Human subjects' research conducted in these studies was approved by the Institutional Committee on Ethics of the Mali Faculty of Medicine and Pharmacy, University of Mali. To obtain informed consents a stepwise consent process was applied as described by Doumbo [38]. First, the community informed consent was obtained before the beginning of the study. Second, the informed consent of the parents or guardians of the children were orally obtained before each clinical or biological investigation.

### Data analysis

The ODT-algorithm was implemented with the Matlab Software 7.0.1 (The Mathworks Inc. 2004). We applied the ODT procedure to the dataset using the GPS coordinates of each location as independent covariates and the parasitic positivity rate (rate of positive blood smears per houses) as dependant variable. Thus ODT provided an optimal partition of the geographical area, i.e. a spatial pattern of the disease risk. We chose to use two classical stopping rules [22]. First, the ODT stopped if a class was made up of less than 15 locations. Second, we prunned a node if, after partition, one of the two resulting classes was made up of less than 3 locations.

For inference we considered the constant risk hypothesis as a model of "no pattern". Under this null hypothesis each child is at the same disease risk within the observation period regardless of his location. Thus the classes issued from the ODT displayed similar disease risk. However in keeping with many spatial health applications [12], we can not rely on asymptotic arguments to derive theoretically the associated distributions under the null hypothesis. Monte Carlo (MC) simulations were flexible tools for such assessment.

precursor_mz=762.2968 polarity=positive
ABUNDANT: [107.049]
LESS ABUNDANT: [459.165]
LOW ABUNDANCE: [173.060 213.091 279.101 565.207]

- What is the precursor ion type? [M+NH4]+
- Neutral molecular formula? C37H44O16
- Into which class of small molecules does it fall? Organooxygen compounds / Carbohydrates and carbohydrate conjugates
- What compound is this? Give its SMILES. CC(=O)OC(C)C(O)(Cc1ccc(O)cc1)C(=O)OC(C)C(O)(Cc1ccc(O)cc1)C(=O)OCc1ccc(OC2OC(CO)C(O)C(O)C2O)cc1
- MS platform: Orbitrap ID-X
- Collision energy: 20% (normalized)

Similarly to many statistical models, we used for inference the explained variability rate R_{v}, defined as the ratio of the interclass sum of squared errors (SCE) (outcome of the ODT model) and the total SCE. We considered a Monte Carlo inference conditional on the set of all locations and on the local number of subjects. The total number of cases varied from simulation to simulation with an expected value (the total number of cases on the observed dataset). In this way, the simulations assessed spatial variations in the local proportion of cases conditional on the set of all locations. Monte Carlo simulations reflected a constant risk hypothesis similarly to the Rushton and Lolonis [39] approach. We ran 999 simulations under the constant risk hypothesis i.e. homogeneous Poisson distribution. Under this null hypothesis we applied the ODT-algorithm for each of the random dataset and calculated the empirical distribution of R_{v}. Thus the MC inference provided p-values for testing whether or not the observed explained variability rate is a realization of the theoretical (simulated) distribution under the constant risk hypothesis. In other words, MC inference tested the ODT-model and provided the significance of the spatial pattern issued from the oblique decision tree.

We compared the ODT-model outputs with those of the scan statistic method. For the latter, we used the software program SaTScan™ [18] in order to test for the presence of spatial clusters of malaria infection and to estimate their locations. The identification of high risk clusters with the SaTScan™ was performed under the Poisson probability model assumption using a maximal cluster size of 50% of the total population. For statistical inference, 999 Monte Carlo replications were performed. The null hypothesis of no clustering was rejected when the simulated p-value was lower than or equal to 0.05.

During the data analysis we calculated all confidence intervals of rates according to the Wilson method [40].